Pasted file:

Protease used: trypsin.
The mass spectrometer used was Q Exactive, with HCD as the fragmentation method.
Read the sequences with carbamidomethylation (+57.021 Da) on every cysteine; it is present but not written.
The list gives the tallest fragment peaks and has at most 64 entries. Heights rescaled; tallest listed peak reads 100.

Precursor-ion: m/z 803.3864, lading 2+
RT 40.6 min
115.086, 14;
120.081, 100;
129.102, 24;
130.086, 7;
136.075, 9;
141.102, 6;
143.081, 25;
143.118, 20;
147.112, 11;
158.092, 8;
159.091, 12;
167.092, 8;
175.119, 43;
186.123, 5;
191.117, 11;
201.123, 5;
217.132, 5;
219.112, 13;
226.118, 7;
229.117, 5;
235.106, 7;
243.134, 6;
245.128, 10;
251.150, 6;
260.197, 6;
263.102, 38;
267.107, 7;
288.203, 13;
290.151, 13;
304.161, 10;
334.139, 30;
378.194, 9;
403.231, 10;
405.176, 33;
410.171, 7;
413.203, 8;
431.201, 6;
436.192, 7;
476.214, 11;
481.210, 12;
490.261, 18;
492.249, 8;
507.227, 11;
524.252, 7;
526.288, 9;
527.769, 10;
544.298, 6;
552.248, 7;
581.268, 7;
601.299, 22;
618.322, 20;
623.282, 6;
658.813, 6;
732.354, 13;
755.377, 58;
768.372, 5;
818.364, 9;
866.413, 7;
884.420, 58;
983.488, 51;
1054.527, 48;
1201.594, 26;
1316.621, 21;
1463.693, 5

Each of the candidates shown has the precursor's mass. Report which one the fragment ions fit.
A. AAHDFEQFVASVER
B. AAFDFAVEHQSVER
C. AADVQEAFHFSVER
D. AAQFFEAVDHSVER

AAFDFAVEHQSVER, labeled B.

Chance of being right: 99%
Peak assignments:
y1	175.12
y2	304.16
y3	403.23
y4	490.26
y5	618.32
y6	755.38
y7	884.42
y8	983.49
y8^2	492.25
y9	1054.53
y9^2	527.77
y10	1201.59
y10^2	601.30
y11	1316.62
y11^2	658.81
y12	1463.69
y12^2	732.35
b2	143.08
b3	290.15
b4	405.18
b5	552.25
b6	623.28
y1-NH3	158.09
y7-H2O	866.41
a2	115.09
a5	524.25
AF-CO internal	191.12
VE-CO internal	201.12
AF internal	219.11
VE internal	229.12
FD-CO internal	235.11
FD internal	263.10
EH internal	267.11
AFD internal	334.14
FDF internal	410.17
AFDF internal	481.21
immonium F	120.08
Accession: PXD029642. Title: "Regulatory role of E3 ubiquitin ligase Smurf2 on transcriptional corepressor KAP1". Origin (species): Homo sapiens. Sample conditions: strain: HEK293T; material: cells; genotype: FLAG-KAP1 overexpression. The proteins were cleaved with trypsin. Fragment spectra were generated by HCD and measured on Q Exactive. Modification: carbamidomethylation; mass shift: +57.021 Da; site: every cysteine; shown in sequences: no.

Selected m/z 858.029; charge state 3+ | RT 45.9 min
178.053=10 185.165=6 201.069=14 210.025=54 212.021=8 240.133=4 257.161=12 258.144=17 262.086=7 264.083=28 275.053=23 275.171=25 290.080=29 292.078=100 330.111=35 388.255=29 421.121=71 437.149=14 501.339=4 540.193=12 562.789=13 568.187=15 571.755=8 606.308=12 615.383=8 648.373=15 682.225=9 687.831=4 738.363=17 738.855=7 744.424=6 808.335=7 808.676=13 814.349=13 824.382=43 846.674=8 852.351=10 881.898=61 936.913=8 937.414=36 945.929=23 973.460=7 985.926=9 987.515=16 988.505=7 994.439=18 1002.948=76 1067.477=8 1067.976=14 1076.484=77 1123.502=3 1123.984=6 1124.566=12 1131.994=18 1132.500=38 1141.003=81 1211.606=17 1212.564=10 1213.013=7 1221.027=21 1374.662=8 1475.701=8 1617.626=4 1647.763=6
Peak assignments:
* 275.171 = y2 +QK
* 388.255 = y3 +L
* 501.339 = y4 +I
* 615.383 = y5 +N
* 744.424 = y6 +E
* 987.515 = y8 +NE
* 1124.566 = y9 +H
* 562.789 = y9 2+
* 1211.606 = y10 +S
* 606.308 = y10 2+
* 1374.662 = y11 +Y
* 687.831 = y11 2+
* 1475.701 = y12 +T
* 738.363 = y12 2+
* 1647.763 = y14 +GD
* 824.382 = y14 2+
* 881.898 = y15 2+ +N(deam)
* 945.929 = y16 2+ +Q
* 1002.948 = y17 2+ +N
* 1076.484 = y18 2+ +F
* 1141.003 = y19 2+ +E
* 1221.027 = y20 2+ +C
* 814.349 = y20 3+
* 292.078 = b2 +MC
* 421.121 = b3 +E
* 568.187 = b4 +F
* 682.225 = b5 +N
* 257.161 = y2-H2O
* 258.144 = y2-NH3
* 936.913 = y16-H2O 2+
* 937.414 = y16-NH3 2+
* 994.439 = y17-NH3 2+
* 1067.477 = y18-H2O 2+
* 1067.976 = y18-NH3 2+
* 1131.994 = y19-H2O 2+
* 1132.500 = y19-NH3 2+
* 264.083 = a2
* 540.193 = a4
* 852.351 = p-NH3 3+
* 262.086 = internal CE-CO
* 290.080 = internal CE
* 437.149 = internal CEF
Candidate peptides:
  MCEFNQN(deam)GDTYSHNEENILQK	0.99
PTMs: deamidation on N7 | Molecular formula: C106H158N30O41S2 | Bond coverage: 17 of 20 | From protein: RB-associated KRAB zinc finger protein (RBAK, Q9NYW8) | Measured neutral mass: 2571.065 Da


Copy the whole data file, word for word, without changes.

Protease used: trypsin.
The mass spectrometer used was Q Exactive, with HCD as the fragmentation method.
Read the sequences with carbamidomethylation (+57.021 Da) on every cysteine; it is present but not written.
The list gives the tallest fragment peaks and has at most 64 entries. Heights rescaled; tallest listed peak reads 100.

Precursor-ion: m/z 803.3864, lading 2+
RT 40.6 min
115.086, 14;
120.081, 100;
129.102, 24;
130.086, 7;
136.075, 9;
141.102, 6;
143.081, 25;
143.118, 20;
147.112, 11;
158.092, 8;
159.091, 12;
167.092, 8;
175.119, 43;
186.123, 5;
191.117, 11;
201.123, 5;
217.132, 5;
219.112, 13;
226.118, 7;
229.117, 5;
235.106, 7;
243.134, 6;
245.128, 10;
251.150, 6;
260.197, 6;
263.102, 38;
267.107, 7;
288.203, 13;
290.151, 13;
304.161, 10;
334.139, 30;
378.194, 9;
403.231, 10;
405.176, 33;
410.171, 7;
413.203, 8;
431.201, 6;
436.192, 7;
476.214, 11;
481.210, 12;
490.261, 18;
492.249, 8;
507.227, 11;
524.252, 7;
526.288, 9;
527.769, 10;
544.298, 6;
552.248, 7;
581.268, 7;
601.299, 22;
618.322, 20;
623.282, 6;
658.813, 6;
732.354, 13;
755.377, 58;
768.372, 5;
818.364, 9;
866.413, 7;
884.420, 58;
983.488, 51;
1054.527, 48;
1201.594, 26;
1316.621, 21;
1463.693, 5

Each of the candidates shown has the precursor's mass. Report which one the fragment ions fit.
A. AAHDFEQFVASVER
B. AAFDFAVEHQSVER
C. AADVQEAFHFSVER
D. AAQFFEAVDHSVER

AAFDFAVEHQSVER, labeled B.

Chance of being right: 99%
Peak assignments:
y1	175.12
y2	304.16
y3	403.23
y4	490.26
y5	618.32
y6	755.38
y7	884.42
y8	983.49
y8^2	492.25
y9	1054.53
y9^2	527.77
y10	1201.59
y10^2	601.30
y11	1316.62
y11^2	658.81
y12	1463.69
y12^2	732.35
b2	143.08
b3	290.15
b4	405.18
b5	552.25
b6	623.28
y1-NH3	158.09
y7-H2O	866.41
a2	115.09
a5	524.25
AF-CO internal	191.12
VE-CO internal	201.12
AF internal	219.11
VE internal	229.12
FD-CO internal	235.11
FD internal	263.10
EH internal	267.11
AFD internal	334.14
FDF internal	410.17
AFDF internal	481.21
immonium F	120.08
Accession: PXD029642. Title: "Regulatory role of E3 ubiquitin ligase Smurf2 on transcriptional corepressor KAP1". Origin (species): Homo sapiens. Sample conditions: strain: HEK293T; material: cells; genotype: FLAG-KAP1 overexpression. The proteins were cleaved with trypsin. Fragment spectra were generated by HCD and measured on Q Exactive. Modification: carbamidomethylation; mass shift: +57.021 Da; site: every cysteine; shown in sequences: no.

Selected m/z 858.029; charge state 3+ | RT 45.9 min
178.053=10 185.165=6 201.069=14 210.025=54 212.021=8 240.133=4 257.161=12 258.144=17 262.086=7 264.083=28 275.053=23 275.171=25 290.080=29 292.078=100 330.111=35 388.255=29 421.121=71 437.149=14 501.339=4 540.193=12 562.789=13 568.187=15 571.755=8 606.308=12 615.383=8 648.373=15 682.225=9 687.831=4 738.363=17 738.855=7 744.424=6 808.335=7 808.676=13 814.349=13 824.382=43 846.674=8 852.351=10 881.898=61 936.913=8 937.414=36 945.929=23 973.460=7 985.926=9 987.515=16 988.505=7 994.439=18 1002.948=76 1067.477=8 1067.976=14 1076.484=77 1123.502=3 1123.984=6 1124.566=12 1131.994=18 1132.500=38 1141.003=81 1211.606=17 1212.564=10 1213.013=7 1221.027=21 1374.662=8 1475.701=8 1617.626=4 1647.763=6
Peak assignments:
* 275.171 = y2 +QK
* 388.255 = y3 +L
* 501.339 = y4 +I
* 615.383 = y5 +N
* 744.424 = y6 +E
* 987.515 = y8 +NE
* 1124.566 = y9 +H
* 562.789 = y9 2+
* 1211.606 = y10 +S
* 606.308 = y10 2+
* 1374.662 = y11 +Y
* 687.831 = y11 2+
* 1475.701 = y12 +T
* 738.363 = y12 2+
* 1647.763 = y14 +GD
* 824.382 = y14 2+
* 881.898 = y15 2+ +N(deam)
* 945.929 = y16 2+ +Q
* 1002.948 = y17 2+ +N
* 1076.484 = y18 2+ +F
* 1141.003 = y19 2+ +E
* 1221.027 = y20 2+ +C
* 814.349 = y20 3+
* 292.078 = b2 +MC
* 421.121 = b3 +E
* 568.187 = b4 +F
* 682.225 = b5 +N
* 257.161 = y2-H2O
* 258.144 = y2-NH3
* 936.913 = y16-H2O 2+
* 937.414 = y16-NH3 2+
* 994.439 = y17-NH3 2+
* 1067.477 = y18-H2O 2+
* 1067.976 = y18-NH3 2+
* 1131.994 = y19-H2O 2+
* 1132.500 = y19-NH3 2+
* 264.083 = a2
* 540.193 = a4
* 852.351 = p-NH3 3+
* 262.086 = internal CE-CO
* 290.080 = internal CE
* 437.149 = internal CEF
Candidate peptides:
  MCEFNQN(deam)GDTYSHNEENILQK	0.99
PTMs: deamidation on N7 | Molecular formula: C106H158N30O41S2 | Bond coverage: 17 of 20 | From protein: RB-associated KRAB zinc finger protein (RBAK, Q9NYW8) | Measured neutral mass: 2571.065 Da